Neil Young’s Film Lounge – Harold and Maude



USA 1971 : Hal Ashby : 90mins

A bona-fide cult classic, Harold and Maude has lost none of its power to entertain, charm and surprise three decades on. The unlikely romance between 20-year-old, moon-faced, proto-goth Harold (Bud Cort) and uber-sprightly 80-year-old Maude (Ruth Gordon) remains one of the cinemas most memorable love affairs and the films idiosyncratic character and atmosphere make it one of the least-dated counter-culture titles churned out by Hollywood in the aftermath of Easy Rider.

Though far from perfect (Paramount got cold feet and, according to Cort, cut much vital material) Harold and Maude remains a special film, with many great scenes and lines. Its influence has been enormous, from Annie Hall onwards. Wes Anderson must have had it in mind when putting together Rushmore, though Ashby makes even more copious use of Cat Stevens tunes for his intergenerational romance than Anderson – the virtually wall-to-wall Stevens music is the aspect of the film that seems the most dated.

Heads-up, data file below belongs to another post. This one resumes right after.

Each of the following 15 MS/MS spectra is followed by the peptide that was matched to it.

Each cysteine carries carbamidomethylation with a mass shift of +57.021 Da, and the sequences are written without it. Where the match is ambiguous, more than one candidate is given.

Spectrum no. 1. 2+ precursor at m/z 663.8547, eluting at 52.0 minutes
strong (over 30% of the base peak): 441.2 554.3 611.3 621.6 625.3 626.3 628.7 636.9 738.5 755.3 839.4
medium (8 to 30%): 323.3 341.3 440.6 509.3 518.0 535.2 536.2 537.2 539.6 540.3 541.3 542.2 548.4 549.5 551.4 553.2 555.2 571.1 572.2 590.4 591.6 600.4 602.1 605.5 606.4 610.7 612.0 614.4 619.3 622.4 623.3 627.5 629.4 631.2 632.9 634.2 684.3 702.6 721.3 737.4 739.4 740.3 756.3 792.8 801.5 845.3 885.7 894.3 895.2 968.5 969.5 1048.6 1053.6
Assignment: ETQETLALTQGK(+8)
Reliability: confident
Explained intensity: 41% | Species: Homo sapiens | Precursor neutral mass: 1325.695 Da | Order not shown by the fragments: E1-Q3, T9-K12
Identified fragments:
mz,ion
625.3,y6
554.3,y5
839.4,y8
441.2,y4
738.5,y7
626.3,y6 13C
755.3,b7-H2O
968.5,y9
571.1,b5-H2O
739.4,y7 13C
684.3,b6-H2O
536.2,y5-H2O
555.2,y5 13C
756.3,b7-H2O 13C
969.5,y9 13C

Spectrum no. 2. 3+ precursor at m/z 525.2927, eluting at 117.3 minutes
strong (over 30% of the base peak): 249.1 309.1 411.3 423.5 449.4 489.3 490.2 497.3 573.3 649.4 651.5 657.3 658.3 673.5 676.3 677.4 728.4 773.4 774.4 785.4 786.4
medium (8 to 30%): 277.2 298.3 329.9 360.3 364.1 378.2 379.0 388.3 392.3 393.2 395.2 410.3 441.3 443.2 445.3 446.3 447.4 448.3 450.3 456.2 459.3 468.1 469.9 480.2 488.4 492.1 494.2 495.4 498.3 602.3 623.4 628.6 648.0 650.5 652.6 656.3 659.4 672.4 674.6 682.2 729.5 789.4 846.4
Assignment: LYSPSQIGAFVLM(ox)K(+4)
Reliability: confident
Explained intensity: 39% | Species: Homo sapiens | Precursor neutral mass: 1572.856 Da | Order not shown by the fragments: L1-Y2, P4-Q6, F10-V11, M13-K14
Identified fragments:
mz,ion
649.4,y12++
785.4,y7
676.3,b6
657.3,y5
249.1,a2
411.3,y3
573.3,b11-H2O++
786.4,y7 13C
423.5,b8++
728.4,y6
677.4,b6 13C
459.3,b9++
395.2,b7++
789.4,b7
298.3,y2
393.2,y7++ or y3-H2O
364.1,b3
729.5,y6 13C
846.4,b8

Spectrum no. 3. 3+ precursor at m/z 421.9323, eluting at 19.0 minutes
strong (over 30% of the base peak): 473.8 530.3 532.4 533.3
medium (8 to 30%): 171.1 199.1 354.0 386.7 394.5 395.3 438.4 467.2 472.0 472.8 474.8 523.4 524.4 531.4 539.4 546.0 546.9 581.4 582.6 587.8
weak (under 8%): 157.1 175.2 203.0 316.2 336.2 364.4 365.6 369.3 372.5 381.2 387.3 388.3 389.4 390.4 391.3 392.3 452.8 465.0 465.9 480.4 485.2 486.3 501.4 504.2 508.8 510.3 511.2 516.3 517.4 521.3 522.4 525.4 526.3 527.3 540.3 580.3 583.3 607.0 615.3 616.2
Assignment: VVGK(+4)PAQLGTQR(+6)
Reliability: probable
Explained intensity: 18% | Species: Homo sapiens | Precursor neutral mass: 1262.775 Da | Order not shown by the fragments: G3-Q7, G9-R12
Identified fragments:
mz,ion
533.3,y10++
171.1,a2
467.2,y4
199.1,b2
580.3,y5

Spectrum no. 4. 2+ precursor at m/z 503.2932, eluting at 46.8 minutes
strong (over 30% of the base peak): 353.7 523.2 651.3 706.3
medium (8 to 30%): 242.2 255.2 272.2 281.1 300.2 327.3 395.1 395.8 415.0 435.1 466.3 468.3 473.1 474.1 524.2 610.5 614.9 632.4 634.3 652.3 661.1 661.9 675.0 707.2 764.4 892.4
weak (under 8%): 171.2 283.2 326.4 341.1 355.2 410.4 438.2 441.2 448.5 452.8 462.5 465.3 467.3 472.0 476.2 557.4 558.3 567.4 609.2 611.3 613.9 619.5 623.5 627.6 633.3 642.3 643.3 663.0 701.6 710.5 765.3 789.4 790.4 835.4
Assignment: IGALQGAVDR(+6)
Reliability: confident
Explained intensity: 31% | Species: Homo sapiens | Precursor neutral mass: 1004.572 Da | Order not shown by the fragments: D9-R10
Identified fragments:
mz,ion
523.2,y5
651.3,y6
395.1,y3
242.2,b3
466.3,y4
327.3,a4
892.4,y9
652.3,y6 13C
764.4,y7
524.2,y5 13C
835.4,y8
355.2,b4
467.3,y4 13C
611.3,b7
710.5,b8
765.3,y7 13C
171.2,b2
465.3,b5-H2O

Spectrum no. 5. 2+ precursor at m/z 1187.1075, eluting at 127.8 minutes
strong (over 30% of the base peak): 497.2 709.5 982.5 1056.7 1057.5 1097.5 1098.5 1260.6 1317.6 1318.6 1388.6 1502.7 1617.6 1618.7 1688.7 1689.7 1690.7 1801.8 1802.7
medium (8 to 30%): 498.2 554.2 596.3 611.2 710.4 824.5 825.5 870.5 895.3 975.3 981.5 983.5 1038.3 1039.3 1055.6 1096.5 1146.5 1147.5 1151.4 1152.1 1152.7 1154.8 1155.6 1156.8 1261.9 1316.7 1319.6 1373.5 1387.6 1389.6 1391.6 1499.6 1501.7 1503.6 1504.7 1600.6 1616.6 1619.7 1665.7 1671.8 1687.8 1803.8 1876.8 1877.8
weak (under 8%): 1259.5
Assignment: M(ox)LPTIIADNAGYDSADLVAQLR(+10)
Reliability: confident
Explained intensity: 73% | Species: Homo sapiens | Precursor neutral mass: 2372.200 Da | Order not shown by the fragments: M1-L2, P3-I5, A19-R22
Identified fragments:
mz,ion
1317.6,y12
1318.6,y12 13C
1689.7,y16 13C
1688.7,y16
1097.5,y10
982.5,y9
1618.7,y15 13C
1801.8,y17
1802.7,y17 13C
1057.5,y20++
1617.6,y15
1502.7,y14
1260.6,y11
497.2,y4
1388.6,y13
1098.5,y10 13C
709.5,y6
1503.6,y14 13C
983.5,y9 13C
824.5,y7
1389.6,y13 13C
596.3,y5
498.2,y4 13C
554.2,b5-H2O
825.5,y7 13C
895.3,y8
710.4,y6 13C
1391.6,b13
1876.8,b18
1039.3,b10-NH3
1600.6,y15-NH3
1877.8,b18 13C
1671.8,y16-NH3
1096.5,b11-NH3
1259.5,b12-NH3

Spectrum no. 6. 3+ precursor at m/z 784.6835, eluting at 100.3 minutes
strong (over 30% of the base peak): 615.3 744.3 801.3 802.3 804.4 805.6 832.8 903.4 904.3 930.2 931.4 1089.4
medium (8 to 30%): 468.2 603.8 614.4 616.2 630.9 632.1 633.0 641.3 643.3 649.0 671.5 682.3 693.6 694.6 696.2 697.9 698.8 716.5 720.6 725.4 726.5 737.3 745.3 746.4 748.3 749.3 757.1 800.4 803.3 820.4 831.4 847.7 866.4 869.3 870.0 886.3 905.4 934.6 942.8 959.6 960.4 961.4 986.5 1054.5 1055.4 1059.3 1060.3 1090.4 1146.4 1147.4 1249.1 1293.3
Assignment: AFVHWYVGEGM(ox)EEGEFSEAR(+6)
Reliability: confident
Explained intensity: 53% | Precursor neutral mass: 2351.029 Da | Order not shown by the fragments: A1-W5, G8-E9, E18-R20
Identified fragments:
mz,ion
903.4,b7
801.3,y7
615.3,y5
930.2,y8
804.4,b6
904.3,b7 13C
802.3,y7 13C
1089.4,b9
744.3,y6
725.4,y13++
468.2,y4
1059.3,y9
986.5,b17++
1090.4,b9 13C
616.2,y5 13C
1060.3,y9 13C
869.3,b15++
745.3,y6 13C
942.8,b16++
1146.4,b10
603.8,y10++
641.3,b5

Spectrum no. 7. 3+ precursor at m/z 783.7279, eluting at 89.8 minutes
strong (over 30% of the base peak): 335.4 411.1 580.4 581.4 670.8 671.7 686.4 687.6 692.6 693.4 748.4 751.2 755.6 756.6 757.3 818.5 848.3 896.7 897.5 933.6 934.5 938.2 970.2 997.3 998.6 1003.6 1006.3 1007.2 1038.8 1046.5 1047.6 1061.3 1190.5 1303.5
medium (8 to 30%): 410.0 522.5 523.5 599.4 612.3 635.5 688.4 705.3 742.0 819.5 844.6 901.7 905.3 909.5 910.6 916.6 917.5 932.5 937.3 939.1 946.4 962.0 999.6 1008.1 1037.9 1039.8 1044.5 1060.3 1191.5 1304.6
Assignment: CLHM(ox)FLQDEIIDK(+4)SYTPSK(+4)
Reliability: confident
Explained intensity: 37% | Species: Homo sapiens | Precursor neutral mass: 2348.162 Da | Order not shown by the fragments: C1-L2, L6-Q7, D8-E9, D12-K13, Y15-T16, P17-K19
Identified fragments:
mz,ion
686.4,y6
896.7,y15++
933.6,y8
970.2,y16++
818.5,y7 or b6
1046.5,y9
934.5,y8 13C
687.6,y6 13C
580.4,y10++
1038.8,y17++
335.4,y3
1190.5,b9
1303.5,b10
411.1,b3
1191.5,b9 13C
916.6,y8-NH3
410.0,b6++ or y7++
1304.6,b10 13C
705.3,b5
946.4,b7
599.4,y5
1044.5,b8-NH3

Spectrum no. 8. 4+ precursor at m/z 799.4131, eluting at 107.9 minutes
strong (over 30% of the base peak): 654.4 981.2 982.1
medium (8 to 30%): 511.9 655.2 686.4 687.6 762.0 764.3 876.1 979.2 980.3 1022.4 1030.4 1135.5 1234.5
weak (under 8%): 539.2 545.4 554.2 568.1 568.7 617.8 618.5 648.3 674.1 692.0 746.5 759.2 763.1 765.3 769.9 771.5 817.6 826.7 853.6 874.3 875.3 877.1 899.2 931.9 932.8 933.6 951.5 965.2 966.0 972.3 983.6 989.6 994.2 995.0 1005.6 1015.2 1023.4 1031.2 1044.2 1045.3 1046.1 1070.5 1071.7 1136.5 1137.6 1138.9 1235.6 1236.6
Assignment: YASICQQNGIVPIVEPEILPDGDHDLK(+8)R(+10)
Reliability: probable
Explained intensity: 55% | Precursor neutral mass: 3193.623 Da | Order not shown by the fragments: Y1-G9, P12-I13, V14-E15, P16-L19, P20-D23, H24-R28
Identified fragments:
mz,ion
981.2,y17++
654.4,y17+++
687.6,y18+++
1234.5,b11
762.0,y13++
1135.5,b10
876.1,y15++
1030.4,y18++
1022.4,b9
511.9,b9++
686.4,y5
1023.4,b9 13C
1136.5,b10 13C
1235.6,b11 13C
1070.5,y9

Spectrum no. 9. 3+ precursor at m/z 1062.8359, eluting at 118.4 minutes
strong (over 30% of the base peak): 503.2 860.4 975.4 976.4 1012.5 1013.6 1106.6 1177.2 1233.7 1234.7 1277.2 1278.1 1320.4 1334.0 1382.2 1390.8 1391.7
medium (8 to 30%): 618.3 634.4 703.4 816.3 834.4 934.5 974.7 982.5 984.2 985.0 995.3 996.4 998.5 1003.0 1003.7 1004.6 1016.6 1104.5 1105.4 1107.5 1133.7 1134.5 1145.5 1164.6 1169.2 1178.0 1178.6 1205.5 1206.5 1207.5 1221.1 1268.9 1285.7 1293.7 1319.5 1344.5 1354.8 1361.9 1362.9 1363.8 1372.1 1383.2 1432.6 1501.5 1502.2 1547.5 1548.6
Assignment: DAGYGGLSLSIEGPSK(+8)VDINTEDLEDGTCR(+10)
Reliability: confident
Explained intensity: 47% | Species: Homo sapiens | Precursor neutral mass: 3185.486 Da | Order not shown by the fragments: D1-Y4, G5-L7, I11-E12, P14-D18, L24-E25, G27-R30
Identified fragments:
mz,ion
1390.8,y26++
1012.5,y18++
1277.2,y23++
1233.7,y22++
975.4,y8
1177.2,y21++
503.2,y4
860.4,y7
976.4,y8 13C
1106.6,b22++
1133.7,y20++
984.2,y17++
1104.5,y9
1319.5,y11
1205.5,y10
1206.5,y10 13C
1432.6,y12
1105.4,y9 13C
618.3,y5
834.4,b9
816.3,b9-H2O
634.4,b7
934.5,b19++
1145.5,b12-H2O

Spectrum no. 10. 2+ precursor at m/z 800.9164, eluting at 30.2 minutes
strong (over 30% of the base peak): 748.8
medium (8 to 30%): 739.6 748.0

The humour, however, remains strong – the skilful comic timing of director Ashby and editors William Sawyer and Edward Warschilka milk every laugh out of Colin Higgins sly, economic script. Then the last five minutes feature a plot development which, though signalled all the way through, is unexpectedly poignant a triumph for Gordon, who copes brilliantly with the thankless task of embodying a very hippie-ish form of the life-force. Cort, meanwhile, is even more striking in whats arguably an even tougher role magnetic even in his many still moments, its very much his movie: a unique performance in a unique film.

2nd December, 2002
(seen 1st December, CineSide, Newcastle)

by Neil Young